𝐓𝐡𝐞 𝐃𝐢𝐚𝐦𝐨𝐧𝐝 𝐀𝐠𝐞 - 𝐏𝐚𝐫𝐭 3 - 𝐍𝐞𝐚𝐥 𝐒𝐭𝐞𝐩𝐡𝐞𝐧𝐬𝐨𝐧 (𝙲𝚢𝚋𝚎𝚛𝚙𝚞𝚗𝚔 𝙰𝚞𝚍𝚒𝚘𝚋𝚘𝚘𝚔)
𝐓𝐡𝐞 𝐃𝐢𝐚𝐦𝐨𝐧𝐝 𝐀𝐠𝐞 - 𝐏𝐚𝐫𝐭 2 - 𝐍𝐞𝐚𝐥 𝐒𝐭𝐞𝐩𝐡𝐞𝐧𝐬𝐨𝐧 (𝙲𝚢𝚋𝚎𝚛𝚙𝚞𝚗𝚔 𝙰𝚞𝚍𝚒𝚘𝚋𝚘𝚘𝚔)
𝐓𝐡𝐞 𝐃𝐢𝐚𝐦𝐨𝐧𝐝 𝐀𝐠𝐞 - 𝐏𝐚𝐫𝐭 𝟏 - 𝐍𝐞𝐚𝐥 𝐒𝐭𝐞𝐩𝐡𝐞𝐧𝐬𝐨𝐧 (𝙲𝚢𝚋𝚎𝚛𝚙𝚞𝚗𝚔 𝙰𝚞𝚍𝚒𝚘𝚋𝚘𝚘𝚔)-krw6hvg4Q2g
Learn how to see what occurs in the back end of a form, when you hit a button; what the form does, what codes does it use and how you may be able to add this functionality to your projects. Reverse engineering forms is the learning process in which I analyze the action of a form and how to mimic and clone its request and response.
Massimo Banzi helped invent the Arduino, a tiny, easy-to-use open-source microcontroller that's inspired thousands of people around the world to make the coolest things they can imagine -- from toys to satellite gear. Because, as he says, "You don't need anyone's permission to make something great."
𝐒𝐧𝐨𝐰𝐂𝐫𝐚𝐬𝐡 -𝐏𝐚𝐫𝐭𝟏- 𝐍𝐞𝐚𝐥 𝐒𝐭𝐞𝐩𝐡𝐞𝐧𝐬𝐨𝐧(𝙲𝚢𝚋𝚎𝚛𝚙𝚞𝚗𝚔 𝙰𝚞𝚍𝚒𝚘𝚋𝚘𝚘𝚔)
In reality, Hiro Protagonist delivers pizza for Uncle Enzo's CosoNostra Pizza Inc., but in the Metaverse he's a warrior prince. Plunging headlong into the enigma of a new computer virus that's striking down hackers everywhere, he races along the neon-lit streets on a search-and-destroy mission for the shadowy virtual villain threatening to bring about infocalypse. Snow Crash is a mind-altering romp through a future America so bizarre, so outrageous… you'll recognize it immediately.
𝐒𝐧𝐨𝐰 𝐂𝐫𝐚𝐬𝐡 -𝐏𝐚𝐫𝐭𝟐- 𝐍𝐞𝐚𝐥 𝐒𝐭𝐞𝐩𝐡𝐞𝐧𝐬𝐨𝐧(𝙲𝚢𝚋𝚎𝚛𝚙𝚞𝚗𝚔𝙰𝚞𝚍𝚒𝚘𝚋𝚘𝚘𝚔)
𝐒𝐧𝐨𝐰 𝐂𝐫𝐚𝐬𝐡 - 𝐏𝐚𝐫𝐭 𝟑 - 𝐍𝐞𝐚𝐥 𝐒𝐭𝐞𝐩𝐡𝐞𝐧𝐬𝐨𝐧 (𝙲𝚢𝚋𝚎𝚛𝚙𝚞𝚗𝚔 𝙰𝚞𝚍𝚒𝚘𝚋𝚘𝚘𝚔)
In "State of Electronics" this week, we look at the early years of "Electronics Retailing". "The Dusty Years" is about the struggle for early hobbyists in the field of electronics, in sourcing components. It follows on from their initial steps in scavenging for parts at the Tip, council pickup days & donation of parts by looking at how new parts were sourced pre 1970. Early electronics stores were mostly over the counter experiences, served by "dusty" people and old school professionalism. To the young enthusiast, these early retail experiences were intimidating and inefficient but were quite literally their only choices. "If you couldn't find or swap, you had to go to the shop" says Ian O'Toole. While Disposal and Surplus stores fuelled some creative minds with opportunity, the overall retail experience was seen as pretty bleak prior to the 1970's. Mostly, the retailing of electronics after the second world war was based around Radio and then TV, and was geared towards the trade and not hobbyists. At the beginning of the 1970's however, a retail revolution was beginning to form in Australia, that made the careers of Dick Smith, Gary Johnston and others.
While this series is based in Australia, I believe much of the content is relevant to anyone. From comments left so far, via Twitter and Facebook, I am of the opinion that the experiences described here are universal and thus global.
State of Electronics is a series about technology. While based in Australia, the topics covered will appeal to anyone interested in technology. It will cover the history of electronics in all its "states" and will look at the past, present and future of the field.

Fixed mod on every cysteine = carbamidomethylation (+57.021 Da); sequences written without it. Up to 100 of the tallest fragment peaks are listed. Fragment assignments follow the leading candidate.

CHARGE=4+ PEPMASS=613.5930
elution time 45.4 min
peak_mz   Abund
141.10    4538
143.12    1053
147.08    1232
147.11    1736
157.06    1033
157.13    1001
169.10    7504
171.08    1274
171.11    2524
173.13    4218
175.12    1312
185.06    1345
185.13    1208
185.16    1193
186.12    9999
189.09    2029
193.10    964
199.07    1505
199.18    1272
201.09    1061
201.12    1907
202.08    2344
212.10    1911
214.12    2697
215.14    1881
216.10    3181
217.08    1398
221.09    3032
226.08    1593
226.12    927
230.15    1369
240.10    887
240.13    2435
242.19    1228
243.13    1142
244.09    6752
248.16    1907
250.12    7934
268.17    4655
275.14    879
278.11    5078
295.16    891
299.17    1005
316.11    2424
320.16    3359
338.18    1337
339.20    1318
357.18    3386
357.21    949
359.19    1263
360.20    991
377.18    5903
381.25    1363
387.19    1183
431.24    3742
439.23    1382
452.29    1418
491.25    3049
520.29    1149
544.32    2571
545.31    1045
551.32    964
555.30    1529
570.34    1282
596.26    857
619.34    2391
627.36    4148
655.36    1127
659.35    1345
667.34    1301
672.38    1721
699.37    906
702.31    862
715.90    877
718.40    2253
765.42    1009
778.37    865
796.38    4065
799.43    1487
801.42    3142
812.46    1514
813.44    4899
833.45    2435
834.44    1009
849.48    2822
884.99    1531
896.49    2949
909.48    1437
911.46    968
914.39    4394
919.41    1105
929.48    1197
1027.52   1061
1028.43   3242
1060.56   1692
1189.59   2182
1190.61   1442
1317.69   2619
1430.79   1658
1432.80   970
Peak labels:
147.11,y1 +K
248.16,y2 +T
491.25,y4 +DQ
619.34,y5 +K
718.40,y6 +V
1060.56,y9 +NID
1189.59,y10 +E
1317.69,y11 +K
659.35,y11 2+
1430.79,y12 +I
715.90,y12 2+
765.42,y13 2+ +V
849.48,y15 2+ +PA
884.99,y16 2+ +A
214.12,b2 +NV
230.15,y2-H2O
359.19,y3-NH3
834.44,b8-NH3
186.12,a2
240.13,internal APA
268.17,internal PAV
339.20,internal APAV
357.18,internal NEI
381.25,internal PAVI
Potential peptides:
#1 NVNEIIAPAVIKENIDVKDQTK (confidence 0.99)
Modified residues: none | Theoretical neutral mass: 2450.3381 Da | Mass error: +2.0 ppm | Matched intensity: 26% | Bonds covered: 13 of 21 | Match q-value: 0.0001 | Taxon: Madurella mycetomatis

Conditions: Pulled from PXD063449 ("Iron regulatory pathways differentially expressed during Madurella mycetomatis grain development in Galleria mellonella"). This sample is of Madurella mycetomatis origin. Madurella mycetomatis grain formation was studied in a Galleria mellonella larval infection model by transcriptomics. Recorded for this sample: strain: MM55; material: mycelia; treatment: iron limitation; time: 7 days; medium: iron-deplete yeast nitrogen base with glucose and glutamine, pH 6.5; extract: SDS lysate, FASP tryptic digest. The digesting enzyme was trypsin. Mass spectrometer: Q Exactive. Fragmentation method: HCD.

Consider Subscribing to our channel if you would like us to post more episodes in the future. Your support is very much needed. Consider hitting the "Like" button as well. It tells us we are making content that you want to see and didn't just stumble across. Feel free to contribute by adding your comments. It is impossible to interview everyone however your voice can still be heard via the comment box below. Or if you have an opinion or experience you would like to share, the comment box is the best place for it.
For more about State of Electronics please visit http://www.stateofelectronics.com
On YouTube, the State of Electronics Playlist can be found here: https://www.youtube.com/watch?v=7Xu15...
For more about Silicon Chip Magazine (Australia's only hobbyist Electronics magazine) visit http://www.siliconchip.com.au
For more about Rockby Electronics (Based in Melbourne) visit: https://www.rockby.com.au
For more information on Jaycar visit: http://www.jaycar.com.au
In this episode, we look at how people acquired components, to make electronic devices. Some people were loaned components (or old radios), while others had to "dumpster dive" or scavenge on the Tip, while yet others dragged Billy Carts along their streets, picking up discarded TV's, Radios and HiFi equipment for parts. In the past, Disposal Stores sold ex military equipment, which could be stripped for components, while Junk shops and Surplus stores sold off massive back catalogues of parts to anyone interested. While new parts were expensive, used ones were plentiful.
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In “State of Electronics - Getting Started” the conversation begins … Often simply being exposed to a new skill, an idea or curiosity begins a life long passion. In this episode, people recount how they got started and subsequently hooked on “electronics”. Please like, share and contribute to the comments below.
For more visit http://www.stateofelectronics.com
Bithcute won't let me post the instructions because of links I assume, so here they are: https://pastebin.com/pC1aw90K
Latest work on the robocar. It now has an ultrasonic distance sensor. I wrote a bit of code that re-orients it away from a wall or other obstacle when it encounters one.